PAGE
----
The latter program was headed by the former consul Sextus Julius Frontinus, who helped to put an end to abuses and later published a significant work on Rome's water supply, De Aquis Urbis Romae.

Vitruvius

Marcus Vitruvius PollioVitruvianVitruv
He was well aware of the seminal work De Architectura by Vitruvius, which mentions aqueduct construction and maintenance of the channels, published in the previous century.
Frontinus refers to "Vitruvius the architect" in his late 1st-century work De aquaeductu.

Aqua Claudia

Claudian AqueductaqueductAqueduct of Claudius
He provides the history, sizes and discharge rates of all of the nine aqueducts of Rome at the time at which he was writing at the turn of the 1st century AD: the Aqua Marcia, Aqua Appia, Aqua Alsietina, Aqua Tepula, Anio Vetus, Anio Novus, Aqua Virgo, Aqua Claudia and Aqua Augusta.
It is described in some detail by Frontinus in his work published in the later 1st century, De aquaeductu.

De architectura

Ten Books on ArchitectureOn Architecturebooks of architecture
He was well aware of the seminal work De Architectura by Vitruvius, which mentions aqueduct construction and maintenance of the channels, published in the previous century.
Frontinus wrote De aquaeductu, the definitive treatise on 1st-century Roman aqueducts, and discovered a discrepancy between the intake and supply of water caused by illegal pipes inserted into the channels to divert the water.

Aqua Anio Novus

Anio Novus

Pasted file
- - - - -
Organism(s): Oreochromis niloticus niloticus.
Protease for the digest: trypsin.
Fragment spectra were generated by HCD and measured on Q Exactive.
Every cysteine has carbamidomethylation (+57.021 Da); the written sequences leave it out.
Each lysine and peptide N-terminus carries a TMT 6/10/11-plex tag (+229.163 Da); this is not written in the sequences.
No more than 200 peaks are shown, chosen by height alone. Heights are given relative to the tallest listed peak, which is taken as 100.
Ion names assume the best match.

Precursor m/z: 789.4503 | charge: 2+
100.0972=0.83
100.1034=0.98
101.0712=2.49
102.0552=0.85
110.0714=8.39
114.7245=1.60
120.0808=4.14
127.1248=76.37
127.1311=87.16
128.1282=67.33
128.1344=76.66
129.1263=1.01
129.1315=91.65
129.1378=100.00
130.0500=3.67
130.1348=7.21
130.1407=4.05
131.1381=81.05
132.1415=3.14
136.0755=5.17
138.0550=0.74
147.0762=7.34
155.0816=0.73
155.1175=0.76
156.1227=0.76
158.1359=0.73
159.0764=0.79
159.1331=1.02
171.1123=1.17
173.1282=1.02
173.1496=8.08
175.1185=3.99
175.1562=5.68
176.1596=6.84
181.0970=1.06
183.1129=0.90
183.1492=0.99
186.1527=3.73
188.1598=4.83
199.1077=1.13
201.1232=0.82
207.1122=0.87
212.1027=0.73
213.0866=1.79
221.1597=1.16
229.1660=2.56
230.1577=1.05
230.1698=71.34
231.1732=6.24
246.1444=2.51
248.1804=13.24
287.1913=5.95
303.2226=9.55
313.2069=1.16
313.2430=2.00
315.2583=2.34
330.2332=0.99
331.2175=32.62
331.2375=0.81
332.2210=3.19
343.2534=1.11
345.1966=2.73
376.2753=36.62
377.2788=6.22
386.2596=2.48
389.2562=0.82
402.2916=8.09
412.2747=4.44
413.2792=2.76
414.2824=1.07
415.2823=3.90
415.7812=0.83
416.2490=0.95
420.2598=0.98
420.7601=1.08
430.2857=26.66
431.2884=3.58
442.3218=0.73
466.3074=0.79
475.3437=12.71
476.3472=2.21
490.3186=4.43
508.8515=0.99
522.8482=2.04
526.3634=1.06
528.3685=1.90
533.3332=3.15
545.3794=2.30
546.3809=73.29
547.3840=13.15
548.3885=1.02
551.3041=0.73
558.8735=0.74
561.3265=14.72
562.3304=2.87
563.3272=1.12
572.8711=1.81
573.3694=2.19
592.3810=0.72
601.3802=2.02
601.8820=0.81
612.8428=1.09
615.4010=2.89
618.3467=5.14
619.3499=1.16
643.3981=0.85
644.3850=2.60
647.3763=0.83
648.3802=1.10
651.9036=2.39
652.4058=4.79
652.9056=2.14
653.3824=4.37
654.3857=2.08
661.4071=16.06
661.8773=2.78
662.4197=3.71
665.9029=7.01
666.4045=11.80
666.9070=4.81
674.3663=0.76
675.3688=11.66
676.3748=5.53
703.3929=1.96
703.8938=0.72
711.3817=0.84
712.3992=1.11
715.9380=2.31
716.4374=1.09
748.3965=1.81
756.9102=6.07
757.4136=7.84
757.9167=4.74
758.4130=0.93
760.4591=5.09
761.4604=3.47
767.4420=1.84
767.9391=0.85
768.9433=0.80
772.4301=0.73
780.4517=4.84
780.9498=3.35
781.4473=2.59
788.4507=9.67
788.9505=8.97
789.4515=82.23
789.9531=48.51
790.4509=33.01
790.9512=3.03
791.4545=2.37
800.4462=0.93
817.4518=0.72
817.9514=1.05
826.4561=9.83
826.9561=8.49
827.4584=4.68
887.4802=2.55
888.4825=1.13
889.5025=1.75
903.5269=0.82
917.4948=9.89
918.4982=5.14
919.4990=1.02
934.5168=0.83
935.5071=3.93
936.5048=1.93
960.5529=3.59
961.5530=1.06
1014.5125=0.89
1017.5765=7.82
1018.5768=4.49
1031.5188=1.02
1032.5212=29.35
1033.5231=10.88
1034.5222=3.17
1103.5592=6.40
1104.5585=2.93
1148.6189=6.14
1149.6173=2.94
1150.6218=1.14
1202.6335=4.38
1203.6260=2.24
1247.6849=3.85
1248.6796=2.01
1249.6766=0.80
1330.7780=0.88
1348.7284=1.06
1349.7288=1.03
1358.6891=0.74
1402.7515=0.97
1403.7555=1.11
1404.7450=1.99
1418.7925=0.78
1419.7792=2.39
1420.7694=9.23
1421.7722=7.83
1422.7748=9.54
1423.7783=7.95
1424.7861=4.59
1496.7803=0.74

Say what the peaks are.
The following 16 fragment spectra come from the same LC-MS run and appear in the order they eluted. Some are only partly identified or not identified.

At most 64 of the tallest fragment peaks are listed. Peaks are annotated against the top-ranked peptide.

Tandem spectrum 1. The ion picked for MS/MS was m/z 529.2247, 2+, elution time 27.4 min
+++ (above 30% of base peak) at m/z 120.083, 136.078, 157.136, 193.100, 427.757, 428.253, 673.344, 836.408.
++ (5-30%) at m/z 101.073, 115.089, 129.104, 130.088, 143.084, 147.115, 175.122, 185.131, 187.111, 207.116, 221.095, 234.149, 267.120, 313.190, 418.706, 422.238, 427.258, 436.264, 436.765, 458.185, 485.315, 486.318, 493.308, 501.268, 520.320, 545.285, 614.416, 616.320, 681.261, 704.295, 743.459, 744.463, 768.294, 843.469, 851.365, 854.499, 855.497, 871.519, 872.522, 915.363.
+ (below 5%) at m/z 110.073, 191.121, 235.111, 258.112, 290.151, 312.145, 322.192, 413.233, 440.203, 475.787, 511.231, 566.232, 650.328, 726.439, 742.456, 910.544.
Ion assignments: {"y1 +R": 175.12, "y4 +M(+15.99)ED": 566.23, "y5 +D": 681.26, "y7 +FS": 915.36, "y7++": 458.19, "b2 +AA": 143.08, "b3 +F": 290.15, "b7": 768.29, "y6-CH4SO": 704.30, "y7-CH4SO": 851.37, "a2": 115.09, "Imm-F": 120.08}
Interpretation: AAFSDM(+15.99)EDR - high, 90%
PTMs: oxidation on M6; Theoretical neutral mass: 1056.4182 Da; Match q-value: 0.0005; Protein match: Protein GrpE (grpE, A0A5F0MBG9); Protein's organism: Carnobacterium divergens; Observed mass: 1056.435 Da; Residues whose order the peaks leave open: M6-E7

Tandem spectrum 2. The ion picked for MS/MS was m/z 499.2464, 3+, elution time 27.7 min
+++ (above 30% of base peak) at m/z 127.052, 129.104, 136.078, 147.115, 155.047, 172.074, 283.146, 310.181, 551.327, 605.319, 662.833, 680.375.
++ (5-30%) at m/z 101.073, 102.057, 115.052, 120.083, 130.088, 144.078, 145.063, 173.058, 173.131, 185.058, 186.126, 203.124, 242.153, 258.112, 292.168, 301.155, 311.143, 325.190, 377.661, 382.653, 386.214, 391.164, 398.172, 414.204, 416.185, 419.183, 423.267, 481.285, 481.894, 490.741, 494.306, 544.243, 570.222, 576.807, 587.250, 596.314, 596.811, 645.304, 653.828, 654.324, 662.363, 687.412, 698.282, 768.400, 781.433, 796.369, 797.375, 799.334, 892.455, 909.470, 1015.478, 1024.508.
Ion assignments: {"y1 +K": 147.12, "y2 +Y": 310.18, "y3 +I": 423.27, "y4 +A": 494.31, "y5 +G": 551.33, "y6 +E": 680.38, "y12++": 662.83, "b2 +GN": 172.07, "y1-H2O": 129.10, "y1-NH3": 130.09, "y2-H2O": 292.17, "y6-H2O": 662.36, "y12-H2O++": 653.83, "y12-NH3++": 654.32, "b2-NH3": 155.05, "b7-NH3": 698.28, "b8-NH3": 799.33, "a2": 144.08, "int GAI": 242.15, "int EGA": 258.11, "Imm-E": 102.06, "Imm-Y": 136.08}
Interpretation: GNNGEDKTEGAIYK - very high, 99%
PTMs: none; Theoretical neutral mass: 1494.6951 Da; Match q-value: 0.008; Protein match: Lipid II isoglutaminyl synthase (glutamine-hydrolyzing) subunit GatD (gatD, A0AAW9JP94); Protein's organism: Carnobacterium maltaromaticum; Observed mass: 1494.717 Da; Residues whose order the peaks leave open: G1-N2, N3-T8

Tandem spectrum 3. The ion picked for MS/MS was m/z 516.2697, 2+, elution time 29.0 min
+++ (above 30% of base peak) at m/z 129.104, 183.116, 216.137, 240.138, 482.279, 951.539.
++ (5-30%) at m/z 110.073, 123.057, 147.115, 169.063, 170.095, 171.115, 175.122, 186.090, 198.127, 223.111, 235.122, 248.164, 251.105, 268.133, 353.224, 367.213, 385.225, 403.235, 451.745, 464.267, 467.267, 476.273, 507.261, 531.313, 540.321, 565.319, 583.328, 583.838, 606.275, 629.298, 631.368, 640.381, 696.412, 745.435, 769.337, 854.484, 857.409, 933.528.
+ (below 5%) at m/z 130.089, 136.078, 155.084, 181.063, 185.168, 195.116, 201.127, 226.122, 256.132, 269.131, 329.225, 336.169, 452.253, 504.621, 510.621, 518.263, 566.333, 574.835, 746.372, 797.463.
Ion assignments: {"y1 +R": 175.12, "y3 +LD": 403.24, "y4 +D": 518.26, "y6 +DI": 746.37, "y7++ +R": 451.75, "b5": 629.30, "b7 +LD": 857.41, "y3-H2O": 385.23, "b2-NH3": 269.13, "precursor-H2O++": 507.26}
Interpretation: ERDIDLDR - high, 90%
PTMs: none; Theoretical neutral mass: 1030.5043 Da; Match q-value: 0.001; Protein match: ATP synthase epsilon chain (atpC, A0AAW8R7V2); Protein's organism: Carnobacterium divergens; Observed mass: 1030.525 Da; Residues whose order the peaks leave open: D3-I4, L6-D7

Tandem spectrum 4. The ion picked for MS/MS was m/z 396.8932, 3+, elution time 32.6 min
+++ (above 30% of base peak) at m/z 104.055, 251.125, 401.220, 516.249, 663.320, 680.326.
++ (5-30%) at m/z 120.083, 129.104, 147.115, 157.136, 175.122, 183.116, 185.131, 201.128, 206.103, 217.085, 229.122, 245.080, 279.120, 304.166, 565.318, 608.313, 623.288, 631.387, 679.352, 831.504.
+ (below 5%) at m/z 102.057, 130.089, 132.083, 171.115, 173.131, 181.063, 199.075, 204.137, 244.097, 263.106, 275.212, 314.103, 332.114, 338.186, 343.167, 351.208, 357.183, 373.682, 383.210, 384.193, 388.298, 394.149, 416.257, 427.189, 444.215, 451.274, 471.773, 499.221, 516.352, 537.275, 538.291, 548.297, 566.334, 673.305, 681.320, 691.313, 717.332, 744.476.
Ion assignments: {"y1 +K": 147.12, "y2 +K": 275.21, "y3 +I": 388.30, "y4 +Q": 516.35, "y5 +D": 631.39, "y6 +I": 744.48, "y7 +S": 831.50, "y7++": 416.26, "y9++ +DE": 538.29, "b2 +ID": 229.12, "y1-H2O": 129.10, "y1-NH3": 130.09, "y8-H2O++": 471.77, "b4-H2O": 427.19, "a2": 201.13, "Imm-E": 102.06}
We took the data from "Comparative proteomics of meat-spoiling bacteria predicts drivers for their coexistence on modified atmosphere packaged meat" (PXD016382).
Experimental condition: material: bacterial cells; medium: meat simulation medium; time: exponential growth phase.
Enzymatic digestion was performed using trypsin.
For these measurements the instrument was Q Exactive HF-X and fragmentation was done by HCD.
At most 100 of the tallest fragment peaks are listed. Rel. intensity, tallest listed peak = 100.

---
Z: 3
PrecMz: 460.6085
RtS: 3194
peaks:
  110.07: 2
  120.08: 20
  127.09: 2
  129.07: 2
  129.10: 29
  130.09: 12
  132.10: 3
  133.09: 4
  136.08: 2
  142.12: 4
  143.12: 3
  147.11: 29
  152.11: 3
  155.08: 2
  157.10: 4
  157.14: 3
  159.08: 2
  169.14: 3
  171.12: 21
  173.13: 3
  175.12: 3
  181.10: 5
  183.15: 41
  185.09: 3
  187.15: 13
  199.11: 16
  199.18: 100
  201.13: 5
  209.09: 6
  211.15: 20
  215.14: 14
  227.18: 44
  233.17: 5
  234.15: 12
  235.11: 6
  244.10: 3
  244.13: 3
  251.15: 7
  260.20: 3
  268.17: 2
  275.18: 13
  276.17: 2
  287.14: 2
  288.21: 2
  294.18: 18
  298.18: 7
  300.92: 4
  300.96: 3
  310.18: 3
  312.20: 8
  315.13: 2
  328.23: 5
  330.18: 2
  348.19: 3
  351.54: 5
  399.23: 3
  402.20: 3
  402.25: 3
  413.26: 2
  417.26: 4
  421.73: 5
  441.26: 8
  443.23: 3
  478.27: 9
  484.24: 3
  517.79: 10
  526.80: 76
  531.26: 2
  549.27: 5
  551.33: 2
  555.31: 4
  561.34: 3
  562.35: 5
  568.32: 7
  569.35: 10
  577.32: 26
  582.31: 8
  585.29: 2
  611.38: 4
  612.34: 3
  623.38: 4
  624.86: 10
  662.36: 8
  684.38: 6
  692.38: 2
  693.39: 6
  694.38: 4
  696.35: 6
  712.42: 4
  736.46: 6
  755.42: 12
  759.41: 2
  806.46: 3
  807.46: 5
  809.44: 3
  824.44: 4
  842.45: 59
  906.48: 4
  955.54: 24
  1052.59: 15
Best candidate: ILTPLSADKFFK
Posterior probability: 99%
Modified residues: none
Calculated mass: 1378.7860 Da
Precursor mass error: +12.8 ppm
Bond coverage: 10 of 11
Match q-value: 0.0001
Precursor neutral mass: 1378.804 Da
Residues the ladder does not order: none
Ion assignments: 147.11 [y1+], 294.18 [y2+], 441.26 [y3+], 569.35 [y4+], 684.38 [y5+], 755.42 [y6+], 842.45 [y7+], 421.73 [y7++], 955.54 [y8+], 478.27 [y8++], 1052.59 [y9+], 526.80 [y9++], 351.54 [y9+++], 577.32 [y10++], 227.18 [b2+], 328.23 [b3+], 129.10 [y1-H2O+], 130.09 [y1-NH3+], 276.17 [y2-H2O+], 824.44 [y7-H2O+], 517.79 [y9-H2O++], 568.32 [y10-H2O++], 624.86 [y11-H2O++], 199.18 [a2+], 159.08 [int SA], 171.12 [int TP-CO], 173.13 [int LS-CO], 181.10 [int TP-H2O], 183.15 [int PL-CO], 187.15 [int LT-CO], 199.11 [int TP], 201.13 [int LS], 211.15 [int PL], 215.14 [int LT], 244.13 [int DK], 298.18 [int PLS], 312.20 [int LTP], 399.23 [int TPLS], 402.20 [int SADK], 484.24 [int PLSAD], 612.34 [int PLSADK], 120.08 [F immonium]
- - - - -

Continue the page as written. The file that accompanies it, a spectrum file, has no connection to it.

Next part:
He provides the history, sizes and discharge rates of all of the nine aqueducts of Rome at the time at which he was writing at the turn of the 1st century AD: the Aqua Marcia, Aqua Appia, Aqua Alsietina, Aqua Tepula, Anio Vetus, Anio Novus, Aqua Virgo, Aqua Claudia and Aqua Augusta. Silting of the channels was another common problem, especially those aqueducts that drew water directly from rivers, such as Anio Novus, and numerous settling tanks (each one being known as a castellum) were built along their lengths.
It is described in some detail by Frontinus in his work published in the later first century, De aquaeductu.

Ancient Roman architecture

RomanRoman architecturearchitecture
The general Frontinus gives more detail in his official report on the problems, uses and abuses of Imperial Rome's public water supply.

Trajan

Emperor TrajanMarcus Ulpius TraianusTraianus
De aquaeductu (On aqueducts) is a two-book official report given to the emperor Nerva or Trajan on the state of the aqueducts of Rome, and was written by Julius Sextus Frontinus at the end of the 1st century AD.

Monte Cassino

MontecassinoAbbey of MontecassinoAbbey of Monte Cassino
With the recovery of Frontinus' manuscript from the library at Monte Cassino in 1425, effected by the tireless humanist Poggio Bracciolini, details of the construction and maintenance of the Roman aqueduct system became available once more, just as Renaissance Rome began to revive and require a dependable source of pure water.

Aqua Marcia

Acqua Antica MarciaAqua Martia